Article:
What could be more heartening than, on a bleak cold winters day, a large vase of roses, their sumptuous blooms uplifting the spirits.
I had a birthday recently and my sisters gave me a big bunch of roses. I loved them. They were just opening and for the next three weeks I carefully chopped a bit off the stems every couple of days and the blooms slowly opened to their full beauty.
It is rose planting time and those roses reminded me of the gaps in my garden and how much I love a vase of rose blooms. Box does too I notice. It is rare for him not to have some in the living room at the Block. As Cess, who has a stall of fruit trees and roses at the market pointed out to me, here in the north we can enjoy a few blooms almost all year round. He certainly has a bucket of blooms every Saturday which exhibit examples of the roses he has for sale. I rarely leave the market without one.
At the Block Box planted more grapes last year. He terraced the hillside on the side of the drive above one of the dams. The terraces follow the curve of the dam and he has planted two rows of grapes on each. “What will I plant at the end of the rows?” he asked. “Roses? And what on the banks between the rows?”
Traditionally roses have been planted at the end of rows of grapes as disease indicators and also to provide a habitat for beneficial insects. As many vineyard owners have pointed out to me, you would not want to rely on that method of management. Instead of putting roses at the end of the rows we have decided to grow them on the banks between the rows.
From Ces at the market I have purchased a couple of Souvenir de Mme Leonie Viennot recommended by Lyn Parker who has a magnificent specimen in her Kaiwaka garden, Souvenir de la Malmaison, a beautiful large, quartered and double repeat bloomer and a thornless mauve rambler. These I am assured, will ramble very quickly over the banks. My biggest concern is keeping them away from the mowing strip.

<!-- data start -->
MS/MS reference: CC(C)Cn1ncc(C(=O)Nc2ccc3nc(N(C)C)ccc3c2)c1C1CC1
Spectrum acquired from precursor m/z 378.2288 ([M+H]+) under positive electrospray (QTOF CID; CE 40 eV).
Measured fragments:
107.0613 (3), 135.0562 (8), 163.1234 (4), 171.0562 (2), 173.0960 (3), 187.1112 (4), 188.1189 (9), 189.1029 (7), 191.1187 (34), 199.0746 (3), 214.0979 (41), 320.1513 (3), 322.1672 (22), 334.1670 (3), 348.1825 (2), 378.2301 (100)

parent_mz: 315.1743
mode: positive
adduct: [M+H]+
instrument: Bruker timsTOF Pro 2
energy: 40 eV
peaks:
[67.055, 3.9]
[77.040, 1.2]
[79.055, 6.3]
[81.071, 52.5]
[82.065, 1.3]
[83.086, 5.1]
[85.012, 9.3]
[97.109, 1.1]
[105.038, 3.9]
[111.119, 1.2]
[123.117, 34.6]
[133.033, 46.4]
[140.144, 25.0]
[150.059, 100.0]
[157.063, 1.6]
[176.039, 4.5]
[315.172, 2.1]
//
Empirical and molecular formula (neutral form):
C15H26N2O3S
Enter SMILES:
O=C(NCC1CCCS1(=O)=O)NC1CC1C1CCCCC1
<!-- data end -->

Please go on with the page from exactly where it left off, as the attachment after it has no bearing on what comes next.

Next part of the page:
I have friends and family with birthdays in June and roses make a great present. Naja have a varied selection of roses, some Austins, floribundas and hybrid teas. The day I went to buy a present, Naja’s very knowledgeable assistant Jacky was there. Fortunately for me her husband Doug was there visiting the nursery. For years Doug managed the roses at the Botanical gardens. Doug’s understanding and experience give him an extensive background of information. He is familiar with the heritage of roses and rose breeders which made buying a rose all the more interesting. He recommended Chartreuse de Parme, a lovely fragrant rose which has won many awards. I was attracted to the rich magenta pink colour but would not normally have bought a hybrid tea. Needless to say I have kept it and have had to buy a different rose for my friend.
POPULAR: If you’ve got something to say, say it with roses. My birthday roses are a perfect example.